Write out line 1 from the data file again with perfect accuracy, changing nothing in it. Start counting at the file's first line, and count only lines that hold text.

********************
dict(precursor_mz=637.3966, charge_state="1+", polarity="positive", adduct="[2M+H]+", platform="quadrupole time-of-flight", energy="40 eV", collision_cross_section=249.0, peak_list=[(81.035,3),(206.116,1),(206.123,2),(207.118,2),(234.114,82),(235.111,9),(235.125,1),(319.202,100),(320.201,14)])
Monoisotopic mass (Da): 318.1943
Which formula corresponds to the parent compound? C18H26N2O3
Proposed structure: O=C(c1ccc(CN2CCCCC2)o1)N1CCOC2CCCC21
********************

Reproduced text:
dict(precursor_mz=637.3966, charge_state="1+", polarity="positive", adduct="[2M+H]+", platform="quadrupole time-of-flight", energy="40 eV", collision_cross_section=249.0, peak_list=[(81.035,3),(206.116,1),(206.123,2),(207.118,2),(234.114,82),(235.111,9),(235.125,1),(319.202,100),(320.201,14)])